At an event marking the end of the Ramadan fast on Sunday, President Reuven Rivlin spoke with Arabic language mediaand discussed a number of issues, chief among them the relations between Arabs and Jews in Israel.
At the outset, Rivlin noted that both Jews and Muslims had fasted on Sunday – the latter for Ramadan, and the former for the Seventeenth Day of Tammuz, commemorating the events leading up to the destruction of the Holy Temples in Jerusalem. A common fast, said Rivlin, could help build a bridge to understanding to both communities.
“I am aware of the distress and pain of the Israeli Arab society – the violence in the Arab community, the shortages in housing and employment, the significant gaps in the allocation of resources and budgets,” said Rivlin. “I am working with the government on the one hand, and the mayors and companies on the other hand, in order to advance these issues.”
Although he is not considered an expert on Islam, Rivlin said that Ramadan, the 30-day fasting and penitence period commemorated by Muslims, had been “exploited” by those seeking to turn its meaning into one of criminal and murderous terrorism: "I join in the concern of those countries around us, about the increase in terrorism, and I send my condolences to the President of Egypt, and the Egyptian people, following the horrific terrorist attacks in the Sinai. In the face of these bloody events, we have the duty, all the children of Abraham, to condemn strongly, loud and clear, these atrocities committed 'in the name of God', or 'in the name of Islam’.”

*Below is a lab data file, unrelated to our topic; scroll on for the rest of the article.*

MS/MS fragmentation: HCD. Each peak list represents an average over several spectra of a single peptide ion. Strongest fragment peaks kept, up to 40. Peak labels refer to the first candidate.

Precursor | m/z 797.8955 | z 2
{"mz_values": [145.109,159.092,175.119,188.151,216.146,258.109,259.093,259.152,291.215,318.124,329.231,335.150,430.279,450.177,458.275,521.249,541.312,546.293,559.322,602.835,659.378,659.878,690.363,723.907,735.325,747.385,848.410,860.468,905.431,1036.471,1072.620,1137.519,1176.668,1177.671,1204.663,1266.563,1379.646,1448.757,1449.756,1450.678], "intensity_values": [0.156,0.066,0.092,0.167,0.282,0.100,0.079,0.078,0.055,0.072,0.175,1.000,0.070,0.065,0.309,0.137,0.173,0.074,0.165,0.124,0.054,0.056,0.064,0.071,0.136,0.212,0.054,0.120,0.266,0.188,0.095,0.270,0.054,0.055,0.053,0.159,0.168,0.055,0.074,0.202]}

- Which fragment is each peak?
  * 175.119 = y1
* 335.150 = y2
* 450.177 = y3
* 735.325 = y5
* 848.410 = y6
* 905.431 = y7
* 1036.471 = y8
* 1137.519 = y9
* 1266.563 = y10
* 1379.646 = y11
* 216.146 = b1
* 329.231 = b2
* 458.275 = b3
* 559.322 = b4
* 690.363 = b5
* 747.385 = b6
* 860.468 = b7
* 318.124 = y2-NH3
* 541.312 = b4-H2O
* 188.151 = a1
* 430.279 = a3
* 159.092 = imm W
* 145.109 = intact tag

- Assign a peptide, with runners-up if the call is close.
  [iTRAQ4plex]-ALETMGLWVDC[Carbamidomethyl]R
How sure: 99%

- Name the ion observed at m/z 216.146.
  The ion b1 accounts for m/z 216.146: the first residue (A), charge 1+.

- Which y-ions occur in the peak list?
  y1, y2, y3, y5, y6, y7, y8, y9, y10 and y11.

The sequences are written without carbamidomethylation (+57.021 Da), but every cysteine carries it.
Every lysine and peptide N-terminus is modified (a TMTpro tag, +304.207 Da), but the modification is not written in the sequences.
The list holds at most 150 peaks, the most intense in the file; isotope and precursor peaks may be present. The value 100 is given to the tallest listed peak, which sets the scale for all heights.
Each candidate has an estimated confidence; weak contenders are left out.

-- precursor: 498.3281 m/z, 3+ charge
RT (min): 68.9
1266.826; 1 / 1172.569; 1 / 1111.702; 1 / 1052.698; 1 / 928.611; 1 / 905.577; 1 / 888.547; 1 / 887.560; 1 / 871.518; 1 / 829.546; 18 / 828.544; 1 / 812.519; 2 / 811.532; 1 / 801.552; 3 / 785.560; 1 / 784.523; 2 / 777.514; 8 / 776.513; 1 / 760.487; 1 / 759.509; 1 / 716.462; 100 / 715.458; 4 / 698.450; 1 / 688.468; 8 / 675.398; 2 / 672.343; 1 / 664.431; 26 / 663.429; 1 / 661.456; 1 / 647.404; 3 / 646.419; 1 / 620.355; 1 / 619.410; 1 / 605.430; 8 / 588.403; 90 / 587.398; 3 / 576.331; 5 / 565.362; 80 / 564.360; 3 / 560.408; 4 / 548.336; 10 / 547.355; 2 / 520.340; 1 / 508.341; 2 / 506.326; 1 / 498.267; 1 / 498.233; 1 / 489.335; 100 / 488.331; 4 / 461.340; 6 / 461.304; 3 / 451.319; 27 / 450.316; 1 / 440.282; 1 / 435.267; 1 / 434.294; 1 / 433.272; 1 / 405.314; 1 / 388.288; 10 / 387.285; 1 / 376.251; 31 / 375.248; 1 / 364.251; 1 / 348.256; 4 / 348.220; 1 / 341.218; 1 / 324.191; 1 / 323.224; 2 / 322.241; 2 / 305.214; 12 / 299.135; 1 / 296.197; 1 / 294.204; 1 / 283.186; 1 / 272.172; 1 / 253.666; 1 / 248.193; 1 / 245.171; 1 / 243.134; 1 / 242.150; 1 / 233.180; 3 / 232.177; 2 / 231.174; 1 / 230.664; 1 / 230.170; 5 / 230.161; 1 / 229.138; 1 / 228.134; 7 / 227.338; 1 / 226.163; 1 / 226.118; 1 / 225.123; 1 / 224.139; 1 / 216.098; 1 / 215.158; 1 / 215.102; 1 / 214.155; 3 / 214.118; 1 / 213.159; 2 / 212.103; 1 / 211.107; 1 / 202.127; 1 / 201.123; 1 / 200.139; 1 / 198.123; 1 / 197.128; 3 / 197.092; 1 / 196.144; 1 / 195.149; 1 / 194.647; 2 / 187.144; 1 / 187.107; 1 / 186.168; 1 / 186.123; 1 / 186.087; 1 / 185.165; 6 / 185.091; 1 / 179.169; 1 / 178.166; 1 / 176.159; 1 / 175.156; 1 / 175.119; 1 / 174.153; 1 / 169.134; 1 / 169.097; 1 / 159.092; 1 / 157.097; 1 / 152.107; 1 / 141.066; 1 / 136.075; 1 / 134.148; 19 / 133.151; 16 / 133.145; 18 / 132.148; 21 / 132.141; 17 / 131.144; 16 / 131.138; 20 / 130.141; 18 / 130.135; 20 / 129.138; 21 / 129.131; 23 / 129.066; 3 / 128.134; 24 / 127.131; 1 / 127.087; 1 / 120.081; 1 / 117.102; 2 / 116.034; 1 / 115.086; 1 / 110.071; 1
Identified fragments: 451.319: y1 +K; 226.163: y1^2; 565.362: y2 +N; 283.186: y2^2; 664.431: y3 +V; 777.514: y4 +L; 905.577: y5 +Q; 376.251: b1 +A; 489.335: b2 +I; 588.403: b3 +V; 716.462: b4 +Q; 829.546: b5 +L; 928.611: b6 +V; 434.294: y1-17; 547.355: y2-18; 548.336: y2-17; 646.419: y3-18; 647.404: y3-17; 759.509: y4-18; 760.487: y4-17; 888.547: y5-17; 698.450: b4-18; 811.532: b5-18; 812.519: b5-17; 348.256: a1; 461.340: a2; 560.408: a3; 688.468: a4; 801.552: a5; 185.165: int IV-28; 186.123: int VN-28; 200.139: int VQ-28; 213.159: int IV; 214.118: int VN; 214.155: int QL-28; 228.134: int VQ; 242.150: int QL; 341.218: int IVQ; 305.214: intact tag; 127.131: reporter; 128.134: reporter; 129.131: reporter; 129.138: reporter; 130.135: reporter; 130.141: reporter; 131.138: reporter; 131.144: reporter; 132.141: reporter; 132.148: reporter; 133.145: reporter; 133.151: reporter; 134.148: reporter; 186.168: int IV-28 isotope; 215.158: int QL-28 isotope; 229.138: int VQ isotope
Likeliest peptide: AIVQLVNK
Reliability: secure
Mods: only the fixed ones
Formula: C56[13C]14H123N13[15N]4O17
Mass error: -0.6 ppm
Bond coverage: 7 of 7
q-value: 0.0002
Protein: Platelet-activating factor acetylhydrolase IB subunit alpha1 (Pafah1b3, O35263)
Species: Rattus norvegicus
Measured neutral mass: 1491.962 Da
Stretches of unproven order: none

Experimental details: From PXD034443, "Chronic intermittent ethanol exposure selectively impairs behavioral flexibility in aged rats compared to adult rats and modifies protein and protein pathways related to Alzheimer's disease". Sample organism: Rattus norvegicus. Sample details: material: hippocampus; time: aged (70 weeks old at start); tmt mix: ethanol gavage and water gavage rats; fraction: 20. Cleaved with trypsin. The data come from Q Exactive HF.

“Today, perhaps more than ever, we need leadership on both sides, who do not lose their voice, and are capable of standing before their own communities without losing their inner compasses, especially in the depth of the storm,” added Rivlin. “We need leadership on both sides, uninhibited by fear, nor feeding fear. Leadership that is not driven, but that leads. Leadership that creates a common language and builds trust between the parties. Leadership that does not embolden the animosity and division between people, but rather strives valiantly each and every day towards a vision of hope and cooperation. During the days of Ramadan, Jerusalem has always worn its festive clothing. Jerusalem was and remains the focus of prayer, and of commerce and the marketplace – and this is how we want it to remain. We are working extensively to ensure a festive atmosphere in the Palestinian areas. But the Palestinian Authority have a responsibility to act decisively against terrorists seeking to sabotage our daily lives here.”
Speaking to Arutz Sheva last week, Dr. Mordechai Kedar, a noted expert on the subject, said Ramadan often inspired Muslims to act in the name of their religion. Ramadan, he said, “adds to the religious adrenaline" of Muslim holy wars in Syria and elsewhere in the Middle East, as well as the fervor of terror groups who vow to increase attacks on the West – and this "definitely motivates people to launch more attacks against the infidels and all those who are viewed as enemies of the Islamic world.”